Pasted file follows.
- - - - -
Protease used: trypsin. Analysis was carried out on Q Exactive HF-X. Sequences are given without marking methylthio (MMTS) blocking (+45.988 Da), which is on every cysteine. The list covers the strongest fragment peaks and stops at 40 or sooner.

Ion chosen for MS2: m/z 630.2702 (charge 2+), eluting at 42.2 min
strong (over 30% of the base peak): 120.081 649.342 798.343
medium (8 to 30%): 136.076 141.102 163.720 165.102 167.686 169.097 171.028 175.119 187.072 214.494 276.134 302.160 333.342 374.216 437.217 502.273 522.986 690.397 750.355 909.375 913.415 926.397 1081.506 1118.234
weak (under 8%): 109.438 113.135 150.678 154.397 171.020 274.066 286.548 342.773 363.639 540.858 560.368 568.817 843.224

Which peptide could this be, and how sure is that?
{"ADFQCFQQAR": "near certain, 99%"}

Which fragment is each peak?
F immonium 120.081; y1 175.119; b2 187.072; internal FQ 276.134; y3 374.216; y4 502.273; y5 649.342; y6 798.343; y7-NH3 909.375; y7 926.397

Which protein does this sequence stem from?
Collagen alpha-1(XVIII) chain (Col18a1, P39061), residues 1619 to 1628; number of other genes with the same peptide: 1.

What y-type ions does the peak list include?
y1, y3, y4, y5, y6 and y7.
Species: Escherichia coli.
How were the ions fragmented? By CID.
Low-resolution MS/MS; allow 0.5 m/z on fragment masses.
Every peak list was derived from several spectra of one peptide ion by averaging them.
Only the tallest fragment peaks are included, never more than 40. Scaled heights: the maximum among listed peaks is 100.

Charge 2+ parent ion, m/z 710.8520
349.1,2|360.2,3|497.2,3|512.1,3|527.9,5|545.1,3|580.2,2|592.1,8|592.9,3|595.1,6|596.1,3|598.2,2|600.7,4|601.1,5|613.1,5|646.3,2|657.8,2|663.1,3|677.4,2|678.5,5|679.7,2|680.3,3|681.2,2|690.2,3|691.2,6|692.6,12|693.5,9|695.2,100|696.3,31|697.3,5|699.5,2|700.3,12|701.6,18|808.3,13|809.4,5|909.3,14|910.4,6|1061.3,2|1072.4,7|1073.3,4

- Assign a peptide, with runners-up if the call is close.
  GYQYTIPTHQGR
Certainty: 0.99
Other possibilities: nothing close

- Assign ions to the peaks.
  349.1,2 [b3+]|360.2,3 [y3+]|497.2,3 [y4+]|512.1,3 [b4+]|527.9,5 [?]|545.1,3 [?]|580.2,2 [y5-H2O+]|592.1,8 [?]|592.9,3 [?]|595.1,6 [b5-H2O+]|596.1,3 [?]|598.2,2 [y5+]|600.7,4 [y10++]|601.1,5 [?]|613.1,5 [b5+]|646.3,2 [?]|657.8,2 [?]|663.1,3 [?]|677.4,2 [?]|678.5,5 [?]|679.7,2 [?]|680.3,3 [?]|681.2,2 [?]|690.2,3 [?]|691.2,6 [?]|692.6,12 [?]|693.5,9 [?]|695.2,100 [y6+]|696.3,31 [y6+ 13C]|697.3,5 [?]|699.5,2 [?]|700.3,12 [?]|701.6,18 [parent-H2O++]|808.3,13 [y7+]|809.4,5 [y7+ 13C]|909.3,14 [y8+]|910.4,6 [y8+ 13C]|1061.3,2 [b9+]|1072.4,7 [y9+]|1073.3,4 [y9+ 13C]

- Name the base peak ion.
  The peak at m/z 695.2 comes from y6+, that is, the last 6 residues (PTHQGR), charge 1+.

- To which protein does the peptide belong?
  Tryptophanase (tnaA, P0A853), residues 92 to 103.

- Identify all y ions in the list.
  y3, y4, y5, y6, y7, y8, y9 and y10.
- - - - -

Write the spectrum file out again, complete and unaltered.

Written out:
Protease used: trypsin. Analysis was carried out on Q Exactive HF-X. Sequences are given without marking methylthio (MMTS) blocking (+45.988 Da), which is on every cysteine. The list covers the strongest fragment peaks and stops at 40 or sooner.

Ion chosen for MS2: m/z 630.2702 (charge 2+), eluting at 42.2 min
strong (over 30% of the base peak): 120.081 649.342 798.343
medium (8 to 30%): 136.076 141.102 163.720 165.102 167.686 169.097 171.028 175.119 187.072 214.494 276.134 302.160 333.342 374.216 437.217 502.273 522.986 690.397 750.355 909.375 913.415 926.397 1081.506 1118.234
weak (under 8%): 109.438 113.135 150.678 154.397 171.020 274.066 286.548 342.773 363.639 540.858 560.368 568.817 843.224

Which peptide could this be, and how sure is that?
{"ADFQCFQQAR": "near certain, 99%"}

Which fragment is each peak?
F immonium 120.081; y1 175.119; b2 187.072; internal FQ 276.134; y3 374.216; y4 502.273; y5 649.342; y6 798.343; y7-NH3 909.375; y7 926.397

Which protein does this sequence stem from?
Collagen alpha-1(XVIII) chain (Col18a1, P39061), residues 1619 to 1628; number of other genes with the same peptide: 1.

What y-type ions does the peak list include?
y1, y3, y4, y5, y6 and y7.
Species: Escherichia coli.
How were the ions fragmented? By CID.
Low-resolution MS/MS; allow 0.5 m/z on fragment masses.
Every peak list was derived from several spectra of one peptide ion by averaging them.
Only the tallest fragment peaks are included, never more than 40. Scaled heights: the maximum among listed peaks is 100.

Charge 2+ parent ion, m/z 710.8520
349.1,2|360.2,3|497.2,3|512.1,3|527.9,5|545.1,3|580.2,2|592.1,8|592.9,3|595.1,6|596.1,3|598.2,2|600.7,4|601.1,5|613.1,5|646.3,2|657.8,2|663.1,3|677.4,2|678.5,5|679.7,2|680.3,3|681.2,2|690.2,3|691.2,6|692.6,12|693.5,9|695.2,100|696.3,31|697.3,5|699.5,2|700.3,12|701.6,18|808.3,13|809.4,5|909.3,14|910.4,6|1061.3,2|1072.4,7|1073.3,4

- Assign a peptide, with runners-up if the call is close.
  GYQYTIPTHQGR
Certainty: 0.99
Other possibilities: nothing close

- Assign ions to the peaks.
  349.1,2 [b3+]|360.2,3 [y3+]|497.2,3 [y4+]|512.1,3 [b4+]|527.9,5 [?]|545.1,3 [?]|580.2,2 [y5-H2O+]|592.1,8 [?]|592.9,3 [?]|595.1,6 [b5-H2O+]|596.1,3 [?]|598.2,2 [y5+]|600.7,4 [y10++]|601.1,5 [?]|613.1,5 [b5+]|646.3,2 [?]|657.8,2 [?]|663.1,3 [?]|677.4,2 [?]|678.5,5 [?]|679.7,2 [?]|680.3,3 [?]|681.2,2 [?]|690.2,3 [?]|691.2,6 [?]|692.6,12 [?]|693.5,9 [?]|695.2,100 [y6+]|696.3,31 [y6+ 13C]|697.3,5 [?]|699.5,2 [?]|700.3,12 [?]|701.6,18 [parent-H2O++]|808.3,13 [y7+]|809.4,5 [y7+ 13C]|909.3,14 [y8+]|910.4,6 [y8+ 13C]|1061.3,2 [b9+]|1072.4,7 [y9+]|1073.3,4 [y9+ 13C]

- Name the base peak ion.
  The peak at m/z 695.2 comes from y6+, that is, the last 6 residues (PTHQGR), charge 1+.

- To which protein does the peptide belong?
  Tryptophanase (tnaA, P0A853), residues 92 to 103.

- Identify all y ions in the list.
  y3, y4, y5, y6, y7, y8, y9 and y10.